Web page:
In source 1, Erasmus Darwin speaks about the revolutionary piece of technology that changed the way of life in the 19th century- the steam engine. The steam engine affected the industrial revolution in various ways, particularly the textile industry. It allowed large pieces of machines in factories to produce mass amounts of cheap energy and products. It also paved the way for European businesses to transport their produce time and cost efficiently, increasing their profit. The steam engine helped develop Europe’s first true industrial machine. Factories no longer needed to be built near water sources like water mills and rivers for energy, allowing business owners to expand, provide jobs and provide a quicker means of transport. One technological development discussed by Nisbet is the effect of electrical lights implemented in Melbourne’s Paddy’s Markets. Electric lights gave people absolute control over lighting inside their homes and businesses at the simple flick of a switch. Even in rural areas, many turned to electricity to power their lights instead of candles and oil lamps, saving them for emergencies only. Electricity, particularly electrical lights influenced the way of living and work, allowing industrial plants and workers to work all day long because of it. The use of electrical lights increased the speed of industrialization and allowed the development of a more advanced lighting system. Electric lights paved the way for higher work and home safety measures. During the industrial revolution, your wealth dramatically changed the way you lived your life. Poor women were only allowed to cook, have children and clean cottages whilst men worked jobs outside, usually involving a lot of labour. They were forced to work in factories with very little pay as their small home businesses were destroyed. Both women and children in large numbers had to endure intense labour in dangerous and unhygienic working conditions.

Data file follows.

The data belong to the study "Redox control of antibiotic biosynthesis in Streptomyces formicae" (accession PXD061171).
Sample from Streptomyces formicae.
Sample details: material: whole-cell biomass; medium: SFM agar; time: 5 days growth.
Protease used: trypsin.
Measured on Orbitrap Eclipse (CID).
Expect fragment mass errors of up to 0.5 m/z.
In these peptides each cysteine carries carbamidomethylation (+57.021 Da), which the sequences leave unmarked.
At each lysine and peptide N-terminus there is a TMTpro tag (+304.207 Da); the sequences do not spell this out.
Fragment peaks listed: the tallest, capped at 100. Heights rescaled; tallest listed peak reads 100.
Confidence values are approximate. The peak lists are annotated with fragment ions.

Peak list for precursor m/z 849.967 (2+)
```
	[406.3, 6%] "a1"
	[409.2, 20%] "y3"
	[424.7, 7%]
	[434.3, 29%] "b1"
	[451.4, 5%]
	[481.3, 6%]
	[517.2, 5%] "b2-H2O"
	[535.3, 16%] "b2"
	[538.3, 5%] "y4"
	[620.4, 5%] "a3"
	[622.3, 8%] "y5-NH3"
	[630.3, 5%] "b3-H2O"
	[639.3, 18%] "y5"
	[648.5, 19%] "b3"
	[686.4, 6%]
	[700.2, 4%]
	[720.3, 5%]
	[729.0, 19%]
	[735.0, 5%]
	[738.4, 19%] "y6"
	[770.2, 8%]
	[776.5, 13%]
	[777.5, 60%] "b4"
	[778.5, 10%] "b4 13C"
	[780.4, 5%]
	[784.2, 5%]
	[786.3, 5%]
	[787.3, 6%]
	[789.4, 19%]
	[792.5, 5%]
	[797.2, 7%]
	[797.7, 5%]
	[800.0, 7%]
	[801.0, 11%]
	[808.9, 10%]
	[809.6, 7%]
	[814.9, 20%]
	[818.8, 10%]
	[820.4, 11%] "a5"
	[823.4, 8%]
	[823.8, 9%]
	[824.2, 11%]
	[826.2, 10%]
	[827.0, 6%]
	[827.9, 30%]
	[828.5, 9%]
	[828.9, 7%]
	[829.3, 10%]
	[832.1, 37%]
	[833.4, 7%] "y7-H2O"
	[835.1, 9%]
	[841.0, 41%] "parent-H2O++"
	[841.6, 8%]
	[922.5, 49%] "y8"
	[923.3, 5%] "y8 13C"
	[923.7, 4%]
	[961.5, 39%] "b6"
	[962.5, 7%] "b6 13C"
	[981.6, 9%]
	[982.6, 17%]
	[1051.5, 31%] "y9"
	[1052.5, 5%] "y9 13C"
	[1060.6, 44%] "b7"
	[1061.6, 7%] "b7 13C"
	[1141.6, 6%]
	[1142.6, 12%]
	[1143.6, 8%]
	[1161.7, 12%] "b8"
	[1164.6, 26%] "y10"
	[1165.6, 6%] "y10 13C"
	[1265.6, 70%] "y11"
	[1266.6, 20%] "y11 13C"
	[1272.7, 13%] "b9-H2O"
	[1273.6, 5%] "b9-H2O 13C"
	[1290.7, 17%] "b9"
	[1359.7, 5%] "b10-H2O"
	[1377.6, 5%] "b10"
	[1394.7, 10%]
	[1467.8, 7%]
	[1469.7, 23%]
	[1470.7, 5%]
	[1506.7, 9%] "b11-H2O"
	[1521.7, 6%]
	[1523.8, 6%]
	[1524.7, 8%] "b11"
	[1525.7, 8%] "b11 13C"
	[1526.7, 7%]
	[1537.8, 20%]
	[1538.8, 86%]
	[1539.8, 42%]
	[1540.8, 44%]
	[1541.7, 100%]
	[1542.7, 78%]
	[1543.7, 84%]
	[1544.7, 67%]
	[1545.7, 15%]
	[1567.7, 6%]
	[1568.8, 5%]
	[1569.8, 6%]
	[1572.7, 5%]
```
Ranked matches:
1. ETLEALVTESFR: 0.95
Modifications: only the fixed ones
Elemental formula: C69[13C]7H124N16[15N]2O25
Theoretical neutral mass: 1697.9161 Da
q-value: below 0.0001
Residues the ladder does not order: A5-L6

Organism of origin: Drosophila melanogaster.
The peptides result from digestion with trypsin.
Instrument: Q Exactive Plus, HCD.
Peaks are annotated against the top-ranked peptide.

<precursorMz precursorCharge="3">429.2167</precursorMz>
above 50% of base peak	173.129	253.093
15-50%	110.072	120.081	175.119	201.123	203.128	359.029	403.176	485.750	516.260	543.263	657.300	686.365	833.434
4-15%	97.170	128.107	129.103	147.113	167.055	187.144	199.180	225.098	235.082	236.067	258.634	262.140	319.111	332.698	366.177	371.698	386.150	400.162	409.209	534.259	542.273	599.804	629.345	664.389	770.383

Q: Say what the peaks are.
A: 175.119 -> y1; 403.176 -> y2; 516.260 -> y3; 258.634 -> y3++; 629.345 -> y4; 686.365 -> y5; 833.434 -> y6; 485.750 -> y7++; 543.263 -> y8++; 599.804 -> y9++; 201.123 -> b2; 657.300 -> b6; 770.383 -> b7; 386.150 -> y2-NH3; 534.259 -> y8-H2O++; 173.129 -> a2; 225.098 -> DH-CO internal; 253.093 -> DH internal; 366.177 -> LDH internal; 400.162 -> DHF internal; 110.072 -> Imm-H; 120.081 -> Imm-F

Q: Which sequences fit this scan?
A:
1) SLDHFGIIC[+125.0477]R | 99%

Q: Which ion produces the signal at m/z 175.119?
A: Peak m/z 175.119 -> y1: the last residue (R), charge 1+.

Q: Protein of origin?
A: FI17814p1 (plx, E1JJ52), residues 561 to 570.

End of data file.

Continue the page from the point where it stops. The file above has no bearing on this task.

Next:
The rich on the other hand, received the best education money could buy from top private schools, had the ability to own home businesses and lived in a large house, usually with many servants. New pieces of technology being invented led to cheap mass production being created, sold and transported more efficiently. This introduced manufacturing businesses and trade, making the rich even richer. As Europe advanced, the rich made more profits with their businesses and had the poor become their workforce. The rich travelled and splurged money and the successful middle class climbed social ranks into the upper class. This industrialization and the sudden amount of money coming into their pockets allowed them to build mansions, buy out public infrastructure, collect rare art and overall give them a new life of absolute luxury. Child labour during the industrial revolution was a popular workforce that required low maintenance and cheap wages. Poor children were stationed in factories, on farms, on the streets selling paper, in coal mines and even as chimney cleaners. They worked in precarious conditions as they were small and could slip easily in small spaces. The children who worked received little to no education and often worked a 12-16 hour shift, from 4 am to 5 pm. They were forced to pull wagons of coal up small and tight tunnels, usually just a few feet tall. Mine shafts would collapse and lethal air quality made work even more unbearable. Young girls would work in match factories, surrounded by chemicals so toxic their teeth would fall out.